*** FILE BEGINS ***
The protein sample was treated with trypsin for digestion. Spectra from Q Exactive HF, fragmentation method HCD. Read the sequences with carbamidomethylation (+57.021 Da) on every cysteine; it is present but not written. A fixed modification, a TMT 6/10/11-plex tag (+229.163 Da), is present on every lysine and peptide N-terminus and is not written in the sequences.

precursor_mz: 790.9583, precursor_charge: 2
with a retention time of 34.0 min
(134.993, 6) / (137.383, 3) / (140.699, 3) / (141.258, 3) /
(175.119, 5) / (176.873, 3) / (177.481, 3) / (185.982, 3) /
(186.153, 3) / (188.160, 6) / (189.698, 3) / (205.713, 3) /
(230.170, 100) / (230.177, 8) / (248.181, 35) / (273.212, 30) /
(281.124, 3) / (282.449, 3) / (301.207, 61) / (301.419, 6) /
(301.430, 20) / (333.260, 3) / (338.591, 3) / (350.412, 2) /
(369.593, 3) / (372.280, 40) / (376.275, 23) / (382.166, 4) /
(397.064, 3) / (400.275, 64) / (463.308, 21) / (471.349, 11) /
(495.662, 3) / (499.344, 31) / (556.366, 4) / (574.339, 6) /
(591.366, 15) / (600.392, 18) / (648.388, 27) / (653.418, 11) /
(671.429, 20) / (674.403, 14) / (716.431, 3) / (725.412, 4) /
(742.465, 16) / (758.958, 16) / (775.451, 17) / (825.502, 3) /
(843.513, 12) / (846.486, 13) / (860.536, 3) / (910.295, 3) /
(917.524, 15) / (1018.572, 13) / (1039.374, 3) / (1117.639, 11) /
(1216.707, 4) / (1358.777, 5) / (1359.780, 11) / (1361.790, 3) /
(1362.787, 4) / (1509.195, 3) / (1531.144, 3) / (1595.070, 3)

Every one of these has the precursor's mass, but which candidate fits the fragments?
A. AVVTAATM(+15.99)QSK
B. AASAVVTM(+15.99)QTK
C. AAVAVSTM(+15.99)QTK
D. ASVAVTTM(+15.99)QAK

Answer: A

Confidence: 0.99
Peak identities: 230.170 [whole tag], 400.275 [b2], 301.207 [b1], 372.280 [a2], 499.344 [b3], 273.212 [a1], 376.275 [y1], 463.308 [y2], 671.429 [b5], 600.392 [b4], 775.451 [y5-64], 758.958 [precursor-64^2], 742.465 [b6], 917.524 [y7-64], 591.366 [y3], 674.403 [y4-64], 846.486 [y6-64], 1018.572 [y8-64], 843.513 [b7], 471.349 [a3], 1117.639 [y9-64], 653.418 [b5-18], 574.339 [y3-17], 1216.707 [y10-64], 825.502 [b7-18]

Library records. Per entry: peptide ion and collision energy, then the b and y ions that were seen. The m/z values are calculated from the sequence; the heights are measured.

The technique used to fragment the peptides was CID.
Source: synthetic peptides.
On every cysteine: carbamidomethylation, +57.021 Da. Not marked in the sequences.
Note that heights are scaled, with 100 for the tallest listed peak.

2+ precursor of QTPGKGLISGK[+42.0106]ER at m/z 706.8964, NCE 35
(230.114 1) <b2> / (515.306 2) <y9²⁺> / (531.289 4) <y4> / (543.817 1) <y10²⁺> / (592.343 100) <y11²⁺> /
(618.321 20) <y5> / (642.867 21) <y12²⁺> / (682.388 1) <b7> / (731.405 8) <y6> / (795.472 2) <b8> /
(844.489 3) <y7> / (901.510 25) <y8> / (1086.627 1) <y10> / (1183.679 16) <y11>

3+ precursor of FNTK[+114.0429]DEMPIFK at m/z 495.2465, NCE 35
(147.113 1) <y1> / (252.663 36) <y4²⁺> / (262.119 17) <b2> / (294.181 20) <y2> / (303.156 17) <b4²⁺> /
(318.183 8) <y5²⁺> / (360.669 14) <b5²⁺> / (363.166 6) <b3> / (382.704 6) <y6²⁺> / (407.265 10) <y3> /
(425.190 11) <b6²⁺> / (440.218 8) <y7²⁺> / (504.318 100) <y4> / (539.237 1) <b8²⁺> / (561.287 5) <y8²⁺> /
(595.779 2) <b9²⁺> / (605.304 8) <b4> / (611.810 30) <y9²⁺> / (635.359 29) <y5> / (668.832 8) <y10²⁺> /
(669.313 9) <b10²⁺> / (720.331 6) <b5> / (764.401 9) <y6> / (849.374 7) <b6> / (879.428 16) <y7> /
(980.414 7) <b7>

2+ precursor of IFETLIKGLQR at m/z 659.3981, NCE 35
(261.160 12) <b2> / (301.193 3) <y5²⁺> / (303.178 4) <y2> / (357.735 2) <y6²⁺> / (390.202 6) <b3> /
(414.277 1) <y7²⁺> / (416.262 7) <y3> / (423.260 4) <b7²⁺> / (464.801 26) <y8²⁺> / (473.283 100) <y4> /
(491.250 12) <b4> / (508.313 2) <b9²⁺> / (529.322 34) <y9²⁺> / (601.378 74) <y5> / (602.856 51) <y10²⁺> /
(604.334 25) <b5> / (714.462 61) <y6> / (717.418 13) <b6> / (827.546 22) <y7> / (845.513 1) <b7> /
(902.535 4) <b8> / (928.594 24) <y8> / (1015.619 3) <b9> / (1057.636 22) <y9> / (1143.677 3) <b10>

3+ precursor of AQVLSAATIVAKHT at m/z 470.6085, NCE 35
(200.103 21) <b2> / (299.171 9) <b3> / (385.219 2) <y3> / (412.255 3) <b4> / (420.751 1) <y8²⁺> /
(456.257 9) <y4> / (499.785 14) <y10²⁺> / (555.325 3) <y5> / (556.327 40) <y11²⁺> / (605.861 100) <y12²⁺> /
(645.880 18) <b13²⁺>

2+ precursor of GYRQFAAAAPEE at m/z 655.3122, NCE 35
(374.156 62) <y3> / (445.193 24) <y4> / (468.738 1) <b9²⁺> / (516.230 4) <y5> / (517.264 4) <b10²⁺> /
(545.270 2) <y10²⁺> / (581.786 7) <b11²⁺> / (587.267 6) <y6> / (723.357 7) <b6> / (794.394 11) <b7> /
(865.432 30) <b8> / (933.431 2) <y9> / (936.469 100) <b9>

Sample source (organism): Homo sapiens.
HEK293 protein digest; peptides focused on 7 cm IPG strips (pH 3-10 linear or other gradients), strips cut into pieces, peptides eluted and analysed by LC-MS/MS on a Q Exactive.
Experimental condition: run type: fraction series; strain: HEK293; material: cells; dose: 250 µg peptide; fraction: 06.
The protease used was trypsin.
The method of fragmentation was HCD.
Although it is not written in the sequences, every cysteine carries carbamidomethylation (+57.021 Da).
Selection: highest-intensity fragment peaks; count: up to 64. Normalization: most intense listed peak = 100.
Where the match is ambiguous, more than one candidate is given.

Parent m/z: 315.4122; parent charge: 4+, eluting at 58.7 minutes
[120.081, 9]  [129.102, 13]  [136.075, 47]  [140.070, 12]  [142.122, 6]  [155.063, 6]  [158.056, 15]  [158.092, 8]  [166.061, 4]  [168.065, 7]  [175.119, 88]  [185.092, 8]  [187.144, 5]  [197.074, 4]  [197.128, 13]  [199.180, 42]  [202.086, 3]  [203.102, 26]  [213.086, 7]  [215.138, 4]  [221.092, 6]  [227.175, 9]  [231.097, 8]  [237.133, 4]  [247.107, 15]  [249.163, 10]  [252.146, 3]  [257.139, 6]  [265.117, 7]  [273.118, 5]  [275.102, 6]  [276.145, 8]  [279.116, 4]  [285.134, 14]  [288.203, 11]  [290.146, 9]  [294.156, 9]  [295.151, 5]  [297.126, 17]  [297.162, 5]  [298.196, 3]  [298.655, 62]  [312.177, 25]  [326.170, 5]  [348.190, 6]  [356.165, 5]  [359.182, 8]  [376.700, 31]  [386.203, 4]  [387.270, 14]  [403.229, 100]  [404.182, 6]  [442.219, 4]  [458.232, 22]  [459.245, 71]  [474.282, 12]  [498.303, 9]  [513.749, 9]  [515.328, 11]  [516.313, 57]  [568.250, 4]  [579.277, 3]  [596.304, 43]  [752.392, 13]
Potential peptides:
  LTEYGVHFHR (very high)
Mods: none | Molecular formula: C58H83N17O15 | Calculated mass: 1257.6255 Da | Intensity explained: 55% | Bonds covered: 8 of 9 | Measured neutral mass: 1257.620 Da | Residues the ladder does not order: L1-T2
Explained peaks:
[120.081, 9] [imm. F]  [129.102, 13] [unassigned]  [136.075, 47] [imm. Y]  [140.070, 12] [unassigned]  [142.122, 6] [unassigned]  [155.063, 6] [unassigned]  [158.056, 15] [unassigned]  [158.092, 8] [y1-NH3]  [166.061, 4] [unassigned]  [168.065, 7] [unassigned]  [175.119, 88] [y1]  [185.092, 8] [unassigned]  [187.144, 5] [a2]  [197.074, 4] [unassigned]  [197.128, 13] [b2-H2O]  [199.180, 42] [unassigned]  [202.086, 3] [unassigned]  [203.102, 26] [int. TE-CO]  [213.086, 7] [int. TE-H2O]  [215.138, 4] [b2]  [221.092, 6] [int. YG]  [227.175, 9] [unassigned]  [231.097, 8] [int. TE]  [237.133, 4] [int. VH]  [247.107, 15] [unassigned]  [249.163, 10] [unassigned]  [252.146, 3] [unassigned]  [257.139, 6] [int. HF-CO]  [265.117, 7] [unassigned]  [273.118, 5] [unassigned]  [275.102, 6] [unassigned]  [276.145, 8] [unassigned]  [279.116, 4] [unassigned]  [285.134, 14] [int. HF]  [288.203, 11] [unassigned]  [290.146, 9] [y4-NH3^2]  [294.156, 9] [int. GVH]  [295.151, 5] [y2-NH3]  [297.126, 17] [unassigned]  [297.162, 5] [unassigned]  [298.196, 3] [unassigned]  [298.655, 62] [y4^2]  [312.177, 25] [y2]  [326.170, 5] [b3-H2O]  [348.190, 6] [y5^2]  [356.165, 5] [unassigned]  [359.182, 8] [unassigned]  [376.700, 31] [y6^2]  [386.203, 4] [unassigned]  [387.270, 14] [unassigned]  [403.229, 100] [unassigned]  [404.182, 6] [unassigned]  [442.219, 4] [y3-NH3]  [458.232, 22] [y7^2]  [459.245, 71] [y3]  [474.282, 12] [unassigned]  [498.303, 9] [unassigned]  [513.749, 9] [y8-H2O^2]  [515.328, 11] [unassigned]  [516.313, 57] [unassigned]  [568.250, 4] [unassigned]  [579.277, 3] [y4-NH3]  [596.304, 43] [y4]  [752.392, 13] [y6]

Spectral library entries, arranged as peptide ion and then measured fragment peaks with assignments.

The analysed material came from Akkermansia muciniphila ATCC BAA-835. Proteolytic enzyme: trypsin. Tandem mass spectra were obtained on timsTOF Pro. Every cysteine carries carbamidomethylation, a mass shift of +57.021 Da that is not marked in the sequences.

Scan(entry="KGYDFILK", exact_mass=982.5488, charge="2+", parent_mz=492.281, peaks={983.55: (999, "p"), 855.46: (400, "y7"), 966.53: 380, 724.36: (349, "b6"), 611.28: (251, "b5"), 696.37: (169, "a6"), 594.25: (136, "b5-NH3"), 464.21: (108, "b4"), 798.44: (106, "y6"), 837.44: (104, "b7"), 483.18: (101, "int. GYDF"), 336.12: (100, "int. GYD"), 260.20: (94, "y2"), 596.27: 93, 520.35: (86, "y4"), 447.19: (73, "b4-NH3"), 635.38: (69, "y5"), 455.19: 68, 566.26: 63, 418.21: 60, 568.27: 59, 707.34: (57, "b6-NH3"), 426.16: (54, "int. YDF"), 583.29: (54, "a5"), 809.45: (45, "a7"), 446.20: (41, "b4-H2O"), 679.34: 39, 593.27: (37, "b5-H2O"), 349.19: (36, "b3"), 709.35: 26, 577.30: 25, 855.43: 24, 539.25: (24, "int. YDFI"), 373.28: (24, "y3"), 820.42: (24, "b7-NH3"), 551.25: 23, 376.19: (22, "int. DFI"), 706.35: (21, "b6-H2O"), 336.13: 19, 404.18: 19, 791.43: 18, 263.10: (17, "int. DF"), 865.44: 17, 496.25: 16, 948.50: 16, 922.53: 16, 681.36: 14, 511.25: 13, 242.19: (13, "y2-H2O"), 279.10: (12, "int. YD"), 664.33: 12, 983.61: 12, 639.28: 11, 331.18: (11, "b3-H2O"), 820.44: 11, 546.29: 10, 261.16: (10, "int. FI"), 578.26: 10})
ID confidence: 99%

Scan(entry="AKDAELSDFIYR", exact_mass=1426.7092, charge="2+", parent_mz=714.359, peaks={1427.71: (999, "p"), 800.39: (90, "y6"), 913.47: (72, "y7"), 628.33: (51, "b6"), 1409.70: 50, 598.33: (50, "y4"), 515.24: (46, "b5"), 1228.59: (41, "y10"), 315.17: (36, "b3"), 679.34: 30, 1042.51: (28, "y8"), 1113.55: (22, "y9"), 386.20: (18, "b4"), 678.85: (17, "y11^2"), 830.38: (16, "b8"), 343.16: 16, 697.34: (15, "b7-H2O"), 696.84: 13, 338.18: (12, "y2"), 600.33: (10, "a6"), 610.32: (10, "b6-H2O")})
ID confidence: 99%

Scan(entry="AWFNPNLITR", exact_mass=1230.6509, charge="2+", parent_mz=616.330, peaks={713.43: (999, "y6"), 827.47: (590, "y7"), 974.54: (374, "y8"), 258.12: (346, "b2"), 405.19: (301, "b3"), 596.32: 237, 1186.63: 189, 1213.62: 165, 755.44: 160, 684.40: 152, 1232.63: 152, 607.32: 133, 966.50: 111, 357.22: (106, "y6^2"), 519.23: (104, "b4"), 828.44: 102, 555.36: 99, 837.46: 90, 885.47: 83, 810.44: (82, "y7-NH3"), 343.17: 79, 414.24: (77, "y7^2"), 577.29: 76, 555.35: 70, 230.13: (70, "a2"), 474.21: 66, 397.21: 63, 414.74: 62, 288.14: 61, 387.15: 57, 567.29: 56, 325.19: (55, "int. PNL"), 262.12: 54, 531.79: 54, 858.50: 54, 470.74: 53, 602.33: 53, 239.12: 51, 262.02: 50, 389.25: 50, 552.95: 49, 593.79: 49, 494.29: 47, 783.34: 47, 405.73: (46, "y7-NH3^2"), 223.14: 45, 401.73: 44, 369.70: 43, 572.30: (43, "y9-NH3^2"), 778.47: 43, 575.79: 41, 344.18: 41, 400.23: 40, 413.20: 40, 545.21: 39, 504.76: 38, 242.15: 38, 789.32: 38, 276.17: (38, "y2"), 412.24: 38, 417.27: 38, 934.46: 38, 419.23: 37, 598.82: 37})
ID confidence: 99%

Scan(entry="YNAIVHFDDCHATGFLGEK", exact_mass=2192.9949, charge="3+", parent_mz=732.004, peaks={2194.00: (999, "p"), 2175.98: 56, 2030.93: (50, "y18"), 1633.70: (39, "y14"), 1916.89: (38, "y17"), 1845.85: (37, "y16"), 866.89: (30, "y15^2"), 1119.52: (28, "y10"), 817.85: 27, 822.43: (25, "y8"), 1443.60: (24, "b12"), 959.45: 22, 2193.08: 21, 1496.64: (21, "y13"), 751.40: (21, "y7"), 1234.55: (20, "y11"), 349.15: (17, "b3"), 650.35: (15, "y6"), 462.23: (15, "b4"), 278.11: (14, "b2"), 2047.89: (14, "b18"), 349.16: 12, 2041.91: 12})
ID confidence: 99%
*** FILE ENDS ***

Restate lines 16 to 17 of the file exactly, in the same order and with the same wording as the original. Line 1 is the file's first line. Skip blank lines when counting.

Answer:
(843.513, 12) / (846.486, 13) / (860.536, 3) / (910.295, 3) /
(917.524, 15) / (1018.572, 13) / (1039.374, 3) / (1117.639, 11) /